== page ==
Virtual & Augmented Reality – The Future of Events

Want to catch a music concert live from the comfort of your own home?

What about front row seats to the next basketball game while you’re still in the office?

Perhaps you really want to be a part of a major conference overseas that you couldn’t make time for.

With virtual and augmented reality technology, the possibilities are endless. This is an introduction to a series of articles related to this exciting side of immersive technology and how it could shape the future of events for you. Strap yourselves in and get your headsets on.

Virtual Reality (VR)

What is virtual reality?

A quick Google search defines virtual reality as “the computer-generated simulation of a three-dimensional image or environment that can be interacted with in a seemingly real or physical way by a person using special electronic equipment, such as a helmet with a screen inside or gloves fitted with sensors.” This is a concept that has been explored even before the 1950s in fictional books, and has been undergoing research since the late 1960s. What was one the subject of science fiction is now a reality-in-progress in 2015. For people who are not really familiar with the subject, they may still come across names like the Oculus Rift, Sony’s Project Morpheus, Samsung’s Gear VR and HTC’s Vive in today’s news. With the amount of companies that are investing time and money in the development of VR products, this market segment is expected to grow considerably over the next few years.

Take for example the recent E3 2015 where VR was a hot topic in one of the largest electronic gaming conventions in the world. Oculus VR unveiled its latest iteration of the Oculus Rift protoype for attendees to experience what a consumer VR headset could offer on a Windows platform. It is expected to ship during the first half of 2016.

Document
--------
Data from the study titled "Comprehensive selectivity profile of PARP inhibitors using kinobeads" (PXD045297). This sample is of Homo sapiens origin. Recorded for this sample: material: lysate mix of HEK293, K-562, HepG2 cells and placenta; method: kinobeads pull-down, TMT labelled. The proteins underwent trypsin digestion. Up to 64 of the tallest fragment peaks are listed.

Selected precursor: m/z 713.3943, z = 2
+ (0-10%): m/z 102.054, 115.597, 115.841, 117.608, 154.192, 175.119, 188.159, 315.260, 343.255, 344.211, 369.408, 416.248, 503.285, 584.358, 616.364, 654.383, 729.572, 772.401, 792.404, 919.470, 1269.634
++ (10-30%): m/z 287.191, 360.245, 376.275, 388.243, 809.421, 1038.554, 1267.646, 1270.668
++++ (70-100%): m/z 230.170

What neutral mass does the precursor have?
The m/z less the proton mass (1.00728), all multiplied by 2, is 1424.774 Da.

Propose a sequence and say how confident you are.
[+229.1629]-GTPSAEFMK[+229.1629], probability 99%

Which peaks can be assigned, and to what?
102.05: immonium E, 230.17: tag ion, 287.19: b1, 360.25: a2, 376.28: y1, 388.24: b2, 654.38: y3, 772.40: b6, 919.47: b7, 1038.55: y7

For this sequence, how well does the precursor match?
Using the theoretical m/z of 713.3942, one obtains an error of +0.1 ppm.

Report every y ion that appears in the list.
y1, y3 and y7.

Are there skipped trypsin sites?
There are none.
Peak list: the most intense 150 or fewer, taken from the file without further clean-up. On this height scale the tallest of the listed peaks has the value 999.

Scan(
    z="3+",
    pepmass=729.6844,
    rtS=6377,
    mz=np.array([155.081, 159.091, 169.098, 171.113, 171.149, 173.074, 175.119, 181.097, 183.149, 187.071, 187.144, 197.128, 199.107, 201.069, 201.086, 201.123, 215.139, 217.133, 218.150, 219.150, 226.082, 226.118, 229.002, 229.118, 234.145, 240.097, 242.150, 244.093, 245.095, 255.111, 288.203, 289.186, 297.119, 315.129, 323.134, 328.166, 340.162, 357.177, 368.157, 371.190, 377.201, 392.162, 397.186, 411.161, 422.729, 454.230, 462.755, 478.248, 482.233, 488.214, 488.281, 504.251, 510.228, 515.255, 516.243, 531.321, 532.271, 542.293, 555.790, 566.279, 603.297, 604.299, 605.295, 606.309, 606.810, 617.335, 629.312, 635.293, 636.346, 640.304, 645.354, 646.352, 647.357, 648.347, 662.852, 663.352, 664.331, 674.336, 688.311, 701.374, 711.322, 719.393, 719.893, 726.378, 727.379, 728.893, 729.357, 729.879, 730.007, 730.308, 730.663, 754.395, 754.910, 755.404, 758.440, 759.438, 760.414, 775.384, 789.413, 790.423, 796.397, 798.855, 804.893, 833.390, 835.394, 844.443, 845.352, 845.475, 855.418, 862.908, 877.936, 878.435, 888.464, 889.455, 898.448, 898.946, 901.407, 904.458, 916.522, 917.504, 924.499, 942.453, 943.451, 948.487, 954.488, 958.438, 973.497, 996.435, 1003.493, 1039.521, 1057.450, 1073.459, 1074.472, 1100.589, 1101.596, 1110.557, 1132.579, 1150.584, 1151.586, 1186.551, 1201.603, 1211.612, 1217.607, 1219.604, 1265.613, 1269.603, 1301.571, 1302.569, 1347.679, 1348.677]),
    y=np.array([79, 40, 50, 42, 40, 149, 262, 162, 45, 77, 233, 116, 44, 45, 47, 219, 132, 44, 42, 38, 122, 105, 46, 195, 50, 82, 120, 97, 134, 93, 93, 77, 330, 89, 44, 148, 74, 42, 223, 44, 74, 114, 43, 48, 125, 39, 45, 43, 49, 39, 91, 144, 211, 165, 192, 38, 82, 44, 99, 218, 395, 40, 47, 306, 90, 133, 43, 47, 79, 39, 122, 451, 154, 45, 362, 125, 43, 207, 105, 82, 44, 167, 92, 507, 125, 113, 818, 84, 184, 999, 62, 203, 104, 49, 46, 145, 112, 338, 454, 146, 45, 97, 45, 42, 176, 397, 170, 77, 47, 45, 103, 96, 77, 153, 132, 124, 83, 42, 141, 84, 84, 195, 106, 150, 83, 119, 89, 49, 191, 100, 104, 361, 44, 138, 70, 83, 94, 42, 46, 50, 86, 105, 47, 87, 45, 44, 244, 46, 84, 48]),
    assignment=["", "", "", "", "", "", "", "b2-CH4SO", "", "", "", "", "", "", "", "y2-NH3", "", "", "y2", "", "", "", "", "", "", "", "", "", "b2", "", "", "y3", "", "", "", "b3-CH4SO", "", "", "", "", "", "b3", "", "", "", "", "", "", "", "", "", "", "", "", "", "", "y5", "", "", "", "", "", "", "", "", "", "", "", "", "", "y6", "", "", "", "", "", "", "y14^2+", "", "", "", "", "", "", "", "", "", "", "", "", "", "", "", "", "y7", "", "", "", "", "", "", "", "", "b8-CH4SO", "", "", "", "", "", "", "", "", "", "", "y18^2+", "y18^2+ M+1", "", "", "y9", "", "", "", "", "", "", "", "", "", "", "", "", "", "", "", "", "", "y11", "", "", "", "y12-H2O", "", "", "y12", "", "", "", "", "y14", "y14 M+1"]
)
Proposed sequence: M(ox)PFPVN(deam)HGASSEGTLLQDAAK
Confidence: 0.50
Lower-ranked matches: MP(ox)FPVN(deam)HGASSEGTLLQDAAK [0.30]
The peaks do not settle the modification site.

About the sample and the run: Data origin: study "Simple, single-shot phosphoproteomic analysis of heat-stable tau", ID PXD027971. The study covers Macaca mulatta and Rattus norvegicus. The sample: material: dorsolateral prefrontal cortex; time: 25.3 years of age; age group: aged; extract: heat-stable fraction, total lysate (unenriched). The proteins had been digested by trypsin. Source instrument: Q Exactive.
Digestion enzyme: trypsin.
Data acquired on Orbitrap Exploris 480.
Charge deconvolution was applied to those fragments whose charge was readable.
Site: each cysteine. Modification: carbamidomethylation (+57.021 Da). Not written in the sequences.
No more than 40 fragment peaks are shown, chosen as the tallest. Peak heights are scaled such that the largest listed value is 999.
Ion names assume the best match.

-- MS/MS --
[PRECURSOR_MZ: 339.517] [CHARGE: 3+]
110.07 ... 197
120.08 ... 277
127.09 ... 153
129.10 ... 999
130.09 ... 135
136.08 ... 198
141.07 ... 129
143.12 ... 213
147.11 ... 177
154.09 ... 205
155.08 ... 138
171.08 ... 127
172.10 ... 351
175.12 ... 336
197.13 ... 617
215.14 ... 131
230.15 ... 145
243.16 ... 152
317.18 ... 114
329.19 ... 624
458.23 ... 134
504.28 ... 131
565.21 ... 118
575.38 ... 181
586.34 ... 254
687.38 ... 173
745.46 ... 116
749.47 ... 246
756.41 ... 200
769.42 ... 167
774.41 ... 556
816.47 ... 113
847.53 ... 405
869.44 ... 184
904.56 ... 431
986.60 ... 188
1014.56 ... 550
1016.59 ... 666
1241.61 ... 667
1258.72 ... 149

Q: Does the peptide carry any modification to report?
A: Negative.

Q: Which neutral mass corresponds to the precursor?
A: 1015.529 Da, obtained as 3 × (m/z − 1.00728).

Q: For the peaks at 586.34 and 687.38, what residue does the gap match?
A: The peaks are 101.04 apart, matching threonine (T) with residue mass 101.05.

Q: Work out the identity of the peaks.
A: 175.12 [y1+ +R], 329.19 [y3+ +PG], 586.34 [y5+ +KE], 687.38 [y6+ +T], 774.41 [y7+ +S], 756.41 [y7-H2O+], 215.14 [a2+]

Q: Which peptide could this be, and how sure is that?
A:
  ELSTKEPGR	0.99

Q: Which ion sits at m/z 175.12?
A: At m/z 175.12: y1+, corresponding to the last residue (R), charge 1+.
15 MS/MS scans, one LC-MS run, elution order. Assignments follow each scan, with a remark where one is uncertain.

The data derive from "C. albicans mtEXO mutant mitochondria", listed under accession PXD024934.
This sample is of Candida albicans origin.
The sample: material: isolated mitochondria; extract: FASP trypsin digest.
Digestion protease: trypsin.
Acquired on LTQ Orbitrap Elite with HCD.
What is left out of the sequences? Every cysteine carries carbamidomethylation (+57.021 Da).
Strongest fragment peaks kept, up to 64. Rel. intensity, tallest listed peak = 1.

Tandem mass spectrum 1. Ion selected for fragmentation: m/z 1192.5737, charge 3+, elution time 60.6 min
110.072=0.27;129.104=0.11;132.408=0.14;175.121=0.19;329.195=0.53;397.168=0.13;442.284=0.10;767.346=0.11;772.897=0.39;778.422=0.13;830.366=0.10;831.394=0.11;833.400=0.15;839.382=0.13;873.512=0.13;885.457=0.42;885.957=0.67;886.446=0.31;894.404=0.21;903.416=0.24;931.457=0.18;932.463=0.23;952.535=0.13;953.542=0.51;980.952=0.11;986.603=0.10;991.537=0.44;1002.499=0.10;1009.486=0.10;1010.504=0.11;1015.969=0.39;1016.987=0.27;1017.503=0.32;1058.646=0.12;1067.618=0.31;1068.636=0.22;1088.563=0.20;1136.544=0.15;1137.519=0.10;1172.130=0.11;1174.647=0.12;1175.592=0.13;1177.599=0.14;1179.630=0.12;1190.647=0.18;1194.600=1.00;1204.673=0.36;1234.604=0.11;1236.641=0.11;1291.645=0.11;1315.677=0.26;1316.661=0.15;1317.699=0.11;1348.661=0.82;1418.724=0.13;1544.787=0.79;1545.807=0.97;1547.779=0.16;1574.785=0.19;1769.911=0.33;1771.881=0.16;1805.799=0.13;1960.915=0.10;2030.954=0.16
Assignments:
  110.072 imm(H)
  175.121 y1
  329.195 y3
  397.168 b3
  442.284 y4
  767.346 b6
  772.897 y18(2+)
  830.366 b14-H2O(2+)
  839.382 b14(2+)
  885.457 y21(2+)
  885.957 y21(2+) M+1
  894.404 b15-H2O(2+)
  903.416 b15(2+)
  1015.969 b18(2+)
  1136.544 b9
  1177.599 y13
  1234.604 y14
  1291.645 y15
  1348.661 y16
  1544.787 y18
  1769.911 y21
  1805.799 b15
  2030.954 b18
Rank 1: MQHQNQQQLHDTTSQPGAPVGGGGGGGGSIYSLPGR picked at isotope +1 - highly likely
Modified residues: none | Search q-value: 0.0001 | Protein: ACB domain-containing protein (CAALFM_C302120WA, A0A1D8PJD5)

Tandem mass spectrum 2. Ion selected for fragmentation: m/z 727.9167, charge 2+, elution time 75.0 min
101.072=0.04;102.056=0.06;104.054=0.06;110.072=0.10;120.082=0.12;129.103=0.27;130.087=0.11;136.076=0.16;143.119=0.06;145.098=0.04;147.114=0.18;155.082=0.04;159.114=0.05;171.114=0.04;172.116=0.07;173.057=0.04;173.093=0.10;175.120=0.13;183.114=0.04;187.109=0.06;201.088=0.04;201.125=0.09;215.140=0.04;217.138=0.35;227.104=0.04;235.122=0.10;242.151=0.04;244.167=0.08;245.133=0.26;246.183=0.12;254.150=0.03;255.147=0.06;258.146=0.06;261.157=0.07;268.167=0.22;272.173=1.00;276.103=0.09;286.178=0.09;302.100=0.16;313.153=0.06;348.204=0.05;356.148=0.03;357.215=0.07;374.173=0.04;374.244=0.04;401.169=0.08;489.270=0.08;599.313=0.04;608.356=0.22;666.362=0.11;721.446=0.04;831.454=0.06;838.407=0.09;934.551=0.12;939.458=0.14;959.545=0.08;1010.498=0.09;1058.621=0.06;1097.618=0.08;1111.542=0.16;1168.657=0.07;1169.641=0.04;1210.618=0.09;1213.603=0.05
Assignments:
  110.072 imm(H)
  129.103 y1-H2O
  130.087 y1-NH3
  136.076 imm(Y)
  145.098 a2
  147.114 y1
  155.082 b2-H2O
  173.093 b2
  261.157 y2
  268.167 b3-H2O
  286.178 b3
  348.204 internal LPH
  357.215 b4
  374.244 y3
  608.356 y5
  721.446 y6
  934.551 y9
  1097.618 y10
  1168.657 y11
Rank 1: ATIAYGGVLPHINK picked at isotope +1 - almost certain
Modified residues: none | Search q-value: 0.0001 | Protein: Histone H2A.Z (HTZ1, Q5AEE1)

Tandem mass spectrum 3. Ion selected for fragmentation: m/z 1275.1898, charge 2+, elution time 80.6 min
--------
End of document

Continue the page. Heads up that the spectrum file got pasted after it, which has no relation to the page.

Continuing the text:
Project Morpheus, Sony’s answer to VR for the Playstation, was also featured at the expo with a new range of games – although most of them were still in pre-alpha stages. Even a bike with sensors was set up as well for attendees to better experience the headset.

Imagine what you could do with cool technology like these in events. You could provide a whole new live streaming experience for people unable to be physically present at your event. You could reach out to people on a global scale. A music concert happening halfway around the world could be viewed live – and not just viewed it like any other live stream. People could view it like they were actually there using VR. You could even give people the opportunity of viewing from angles that are normally not feasible – like a top down shot of a basketball game, but feeling like you’re hovering over the court with 360-degree capabilities. You could create brand new experiences that you might never have achieved physically.

Augmented Reality

Then there’s augmented reality, “a technology that superimposes a computer-generated image on a user’s view of the real world, thus providing a composite view.”

Take a look at Microsoft’s demo of the HoloLens at BUILD 2015.

It doesn’t stop there. Wait till you see what they’ve done with MineCraft at E3 2015:

It’s no wonder NASA has teamed up with Microsoft to use this holographic computing technology on the International Space Station. They believe that this will help astronauts function more efficiently, and with less training. Though faced with a setback due to a failed launch on June 29th, I hope the ISS gets a hold of these soon and take it further in space applications. Very exciting – but I digress.

With such interactivity available at your fingertips in virtual space that leverages on your physical surroundings, create an immersive event experience for your attendees even in the smallest of spaces. Get attendees further involved using AR in ways that are only limited by your imagination.

With VR and AR having come this far in development, they could be major game changers in the events industry. It is truly a very interesting time for us.

What do you think?

Do you think VR and AR could play very big roles in events, or do you disagree?

We want to hear from you. Let us know what you think in the comments section below!